PUTRAJAYA, May 8 — There have not been any COVID-19 related fatalities reported in the country for two consecutive days, with the death toll remaining at 107 cases, Health director-general Datuk Dr Noor Hisham Abdullah said.
However, there were 68 new cases reported overnight, a slight rise compared to the day before, with 57 of them involving non-Malaysians, he said.
“This brings the tally in Malaysia to 6,535 cases, with the total number of infectivity cases at 1,564 cases. They have been isolated and given treatment,” he said at the daily COVID-19 media briefing here today.
Also, another 88 patients have fully recovered and were discharged today, he added.
“As such, the total number of recovery and discharged cases stands at 4,864 patients or 74.43 percent of case tally,” he said.
Dr Noor Hisham said to date, 18 COVID-19 cases are being treated in the intensive care unit and from those, seven required ventilators.
Meanwhile, he said a new cluster had been identified at a factory in Pedas, Negeri Sembilan, comprising 60 new cases that involve 53 foreigners and seven Malaysians
“As notified on May 2, the Health Ministry detected a new cluster involving workers from a factory in Pedas, Negeri Sembilan.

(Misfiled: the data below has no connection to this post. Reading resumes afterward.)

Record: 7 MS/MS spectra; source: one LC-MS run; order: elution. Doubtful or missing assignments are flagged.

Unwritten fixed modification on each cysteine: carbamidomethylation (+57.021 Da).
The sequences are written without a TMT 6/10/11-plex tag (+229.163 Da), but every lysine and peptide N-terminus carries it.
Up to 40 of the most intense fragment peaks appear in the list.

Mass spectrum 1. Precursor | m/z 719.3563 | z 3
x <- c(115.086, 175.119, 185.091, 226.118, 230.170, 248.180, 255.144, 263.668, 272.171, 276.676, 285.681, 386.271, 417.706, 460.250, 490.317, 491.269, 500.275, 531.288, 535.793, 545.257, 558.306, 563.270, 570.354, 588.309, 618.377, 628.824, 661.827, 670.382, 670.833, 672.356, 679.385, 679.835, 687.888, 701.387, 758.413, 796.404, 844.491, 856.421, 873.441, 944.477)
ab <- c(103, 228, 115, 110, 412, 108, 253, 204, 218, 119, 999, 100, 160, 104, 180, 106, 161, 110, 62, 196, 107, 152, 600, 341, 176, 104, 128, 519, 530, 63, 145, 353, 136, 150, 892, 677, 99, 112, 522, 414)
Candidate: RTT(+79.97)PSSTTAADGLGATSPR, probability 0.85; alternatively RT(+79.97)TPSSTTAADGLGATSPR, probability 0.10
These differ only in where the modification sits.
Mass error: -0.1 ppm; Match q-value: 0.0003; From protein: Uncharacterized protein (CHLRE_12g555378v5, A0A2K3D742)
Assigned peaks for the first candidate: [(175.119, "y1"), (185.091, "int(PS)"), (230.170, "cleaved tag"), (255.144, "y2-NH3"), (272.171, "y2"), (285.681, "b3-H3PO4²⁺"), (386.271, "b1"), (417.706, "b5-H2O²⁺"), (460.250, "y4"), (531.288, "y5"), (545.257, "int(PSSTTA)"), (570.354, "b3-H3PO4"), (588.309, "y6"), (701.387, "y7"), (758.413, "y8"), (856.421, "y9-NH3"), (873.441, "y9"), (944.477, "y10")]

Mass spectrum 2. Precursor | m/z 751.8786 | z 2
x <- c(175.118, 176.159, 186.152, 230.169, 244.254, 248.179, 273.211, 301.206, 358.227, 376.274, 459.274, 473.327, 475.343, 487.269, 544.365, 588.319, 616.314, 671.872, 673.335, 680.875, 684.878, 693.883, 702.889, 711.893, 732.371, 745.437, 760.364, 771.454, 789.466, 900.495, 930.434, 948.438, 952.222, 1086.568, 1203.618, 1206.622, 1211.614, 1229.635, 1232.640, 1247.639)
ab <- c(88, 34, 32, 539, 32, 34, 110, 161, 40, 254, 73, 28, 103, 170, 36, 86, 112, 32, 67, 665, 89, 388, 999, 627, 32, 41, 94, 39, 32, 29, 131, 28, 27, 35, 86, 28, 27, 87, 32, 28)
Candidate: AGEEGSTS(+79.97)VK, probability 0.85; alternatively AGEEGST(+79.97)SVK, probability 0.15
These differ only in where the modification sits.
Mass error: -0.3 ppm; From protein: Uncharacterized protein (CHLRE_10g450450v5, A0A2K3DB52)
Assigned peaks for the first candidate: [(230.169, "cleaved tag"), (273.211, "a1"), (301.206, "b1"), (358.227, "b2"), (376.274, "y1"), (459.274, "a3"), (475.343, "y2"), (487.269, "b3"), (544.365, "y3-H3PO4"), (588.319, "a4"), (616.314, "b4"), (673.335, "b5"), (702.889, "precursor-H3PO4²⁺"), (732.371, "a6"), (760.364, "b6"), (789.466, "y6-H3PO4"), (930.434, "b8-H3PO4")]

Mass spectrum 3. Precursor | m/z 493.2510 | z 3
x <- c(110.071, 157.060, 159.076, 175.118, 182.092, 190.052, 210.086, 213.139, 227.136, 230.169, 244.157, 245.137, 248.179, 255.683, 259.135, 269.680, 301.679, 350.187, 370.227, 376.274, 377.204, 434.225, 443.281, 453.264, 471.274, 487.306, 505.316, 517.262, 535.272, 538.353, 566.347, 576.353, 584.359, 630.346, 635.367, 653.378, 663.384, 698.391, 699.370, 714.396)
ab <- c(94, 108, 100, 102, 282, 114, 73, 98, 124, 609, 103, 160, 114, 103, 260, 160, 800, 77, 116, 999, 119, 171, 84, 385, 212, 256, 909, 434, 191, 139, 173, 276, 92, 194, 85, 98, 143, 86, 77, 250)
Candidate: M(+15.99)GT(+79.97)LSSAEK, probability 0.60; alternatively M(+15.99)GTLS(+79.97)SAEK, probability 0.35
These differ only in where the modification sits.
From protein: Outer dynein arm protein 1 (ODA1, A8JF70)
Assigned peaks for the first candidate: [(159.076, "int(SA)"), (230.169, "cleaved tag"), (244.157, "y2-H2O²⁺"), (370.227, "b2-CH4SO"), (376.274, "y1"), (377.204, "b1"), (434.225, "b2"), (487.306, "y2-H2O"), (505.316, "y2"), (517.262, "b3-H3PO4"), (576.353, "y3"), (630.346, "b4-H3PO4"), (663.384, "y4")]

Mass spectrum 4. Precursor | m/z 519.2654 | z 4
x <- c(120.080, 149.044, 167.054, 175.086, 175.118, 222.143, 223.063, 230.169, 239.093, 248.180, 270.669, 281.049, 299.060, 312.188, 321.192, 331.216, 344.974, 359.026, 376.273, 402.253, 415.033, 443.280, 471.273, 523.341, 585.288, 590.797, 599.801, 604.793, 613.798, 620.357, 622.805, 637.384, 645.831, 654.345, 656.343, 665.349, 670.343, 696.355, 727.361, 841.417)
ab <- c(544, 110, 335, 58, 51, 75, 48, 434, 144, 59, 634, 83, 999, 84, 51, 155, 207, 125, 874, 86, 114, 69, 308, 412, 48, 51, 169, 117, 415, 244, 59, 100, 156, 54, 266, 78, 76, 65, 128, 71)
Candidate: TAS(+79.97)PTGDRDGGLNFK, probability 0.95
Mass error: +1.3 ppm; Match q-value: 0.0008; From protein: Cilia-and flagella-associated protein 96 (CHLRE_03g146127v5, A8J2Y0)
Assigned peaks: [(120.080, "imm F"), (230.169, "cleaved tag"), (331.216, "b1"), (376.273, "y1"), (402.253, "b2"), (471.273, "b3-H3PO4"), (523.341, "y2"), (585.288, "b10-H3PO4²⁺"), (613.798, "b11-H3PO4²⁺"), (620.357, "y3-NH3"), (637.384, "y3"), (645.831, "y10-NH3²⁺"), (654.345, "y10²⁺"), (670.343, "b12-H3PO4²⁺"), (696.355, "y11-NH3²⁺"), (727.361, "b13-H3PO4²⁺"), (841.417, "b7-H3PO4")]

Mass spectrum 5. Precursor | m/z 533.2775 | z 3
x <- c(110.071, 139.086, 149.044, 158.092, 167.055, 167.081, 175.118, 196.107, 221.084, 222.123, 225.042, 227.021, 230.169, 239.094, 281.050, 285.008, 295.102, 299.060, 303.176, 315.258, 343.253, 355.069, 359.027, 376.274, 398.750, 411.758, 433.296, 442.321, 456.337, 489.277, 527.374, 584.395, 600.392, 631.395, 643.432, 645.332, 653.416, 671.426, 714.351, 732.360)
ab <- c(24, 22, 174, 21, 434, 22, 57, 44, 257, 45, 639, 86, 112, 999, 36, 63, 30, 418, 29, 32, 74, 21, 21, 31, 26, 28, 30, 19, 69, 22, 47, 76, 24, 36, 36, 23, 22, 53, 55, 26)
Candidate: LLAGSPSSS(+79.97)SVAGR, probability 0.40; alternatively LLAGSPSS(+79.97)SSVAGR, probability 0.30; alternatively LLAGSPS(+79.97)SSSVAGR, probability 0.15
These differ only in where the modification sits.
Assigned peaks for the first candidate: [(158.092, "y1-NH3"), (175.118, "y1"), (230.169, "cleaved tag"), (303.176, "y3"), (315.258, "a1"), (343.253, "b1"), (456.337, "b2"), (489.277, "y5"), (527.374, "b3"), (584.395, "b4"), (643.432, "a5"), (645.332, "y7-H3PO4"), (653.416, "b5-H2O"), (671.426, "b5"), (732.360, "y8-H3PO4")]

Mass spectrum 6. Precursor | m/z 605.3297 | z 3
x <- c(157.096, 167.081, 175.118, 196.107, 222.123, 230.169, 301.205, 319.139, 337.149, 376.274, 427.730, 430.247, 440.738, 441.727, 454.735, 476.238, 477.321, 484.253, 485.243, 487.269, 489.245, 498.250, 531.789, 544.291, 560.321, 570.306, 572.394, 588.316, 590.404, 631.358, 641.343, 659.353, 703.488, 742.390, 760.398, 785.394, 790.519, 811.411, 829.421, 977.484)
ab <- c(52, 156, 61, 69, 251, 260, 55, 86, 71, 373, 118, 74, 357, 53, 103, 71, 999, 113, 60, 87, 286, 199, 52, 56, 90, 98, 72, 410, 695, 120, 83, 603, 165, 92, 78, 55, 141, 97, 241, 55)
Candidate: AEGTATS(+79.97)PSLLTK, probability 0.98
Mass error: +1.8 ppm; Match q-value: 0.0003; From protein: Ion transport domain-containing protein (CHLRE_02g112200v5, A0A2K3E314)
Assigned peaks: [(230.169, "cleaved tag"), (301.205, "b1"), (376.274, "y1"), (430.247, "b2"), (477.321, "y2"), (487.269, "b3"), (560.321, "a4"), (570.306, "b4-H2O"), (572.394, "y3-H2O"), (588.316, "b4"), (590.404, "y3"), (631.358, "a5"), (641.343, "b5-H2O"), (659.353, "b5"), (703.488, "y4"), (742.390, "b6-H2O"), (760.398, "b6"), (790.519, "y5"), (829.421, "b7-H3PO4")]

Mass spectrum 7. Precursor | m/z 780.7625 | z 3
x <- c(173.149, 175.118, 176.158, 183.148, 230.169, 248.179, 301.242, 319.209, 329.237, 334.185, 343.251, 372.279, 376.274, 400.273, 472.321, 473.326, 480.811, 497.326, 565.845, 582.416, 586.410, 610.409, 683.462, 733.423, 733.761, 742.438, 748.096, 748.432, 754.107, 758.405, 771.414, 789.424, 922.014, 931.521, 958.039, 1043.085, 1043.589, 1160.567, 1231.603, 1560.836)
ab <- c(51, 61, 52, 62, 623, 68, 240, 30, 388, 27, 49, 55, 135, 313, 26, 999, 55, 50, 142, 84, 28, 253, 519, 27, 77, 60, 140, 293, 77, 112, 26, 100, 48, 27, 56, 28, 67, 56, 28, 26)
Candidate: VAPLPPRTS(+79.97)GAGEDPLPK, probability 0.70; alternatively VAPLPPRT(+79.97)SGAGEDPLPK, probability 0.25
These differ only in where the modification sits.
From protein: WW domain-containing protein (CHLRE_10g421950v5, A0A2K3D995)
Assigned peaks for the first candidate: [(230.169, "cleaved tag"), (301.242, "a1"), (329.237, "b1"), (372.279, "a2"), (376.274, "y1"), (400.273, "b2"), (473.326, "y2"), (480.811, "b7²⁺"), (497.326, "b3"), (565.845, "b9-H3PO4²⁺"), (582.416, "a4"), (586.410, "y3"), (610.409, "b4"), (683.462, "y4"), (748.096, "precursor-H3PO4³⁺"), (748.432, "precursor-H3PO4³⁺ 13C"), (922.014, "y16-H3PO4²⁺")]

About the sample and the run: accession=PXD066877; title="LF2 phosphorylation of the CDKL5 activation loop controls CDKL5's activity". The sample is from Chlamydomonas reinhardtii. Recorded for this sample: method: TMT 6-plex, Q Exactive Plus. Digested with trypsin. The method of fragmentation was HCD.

“The cluster was first identified after one worker there became ill and showed symptoms such as fever, cough, cold and breathing difficulties since April 5,” he said.
Following this, investigations and contact tracing were done and until today, 786 individuals, comprising colleagues and family members have been screened, he added.
“Of these, 60 tested positive, 286 of them were free of the virus, and 440 more are awaiting results. The source of infection for this cluster is under investigation.
“The positive cases from this cluster involve seven Malaysians and 53 foreigners comprising 25 from Nepal, Bangladesh (18); Indonesia (eight) and two from Myanmar,” he said.
Meanwhile, Dr Noor Hisham reminded employers of economic sectors allowed to operate to adhere to the standard operating procedures set.
He said employers must allow and pay for workers to undergo health checks by registered medical practitioners, as stipulated by Section 60F of the Employment Act as well as allow their workers to take paid medical leave or seek treatment if they show symptoms.
They are also advised to take preventive measures such as temperature and symptom checks before entering the work premises and to ensure handwashing facilities and sanitisers are made available.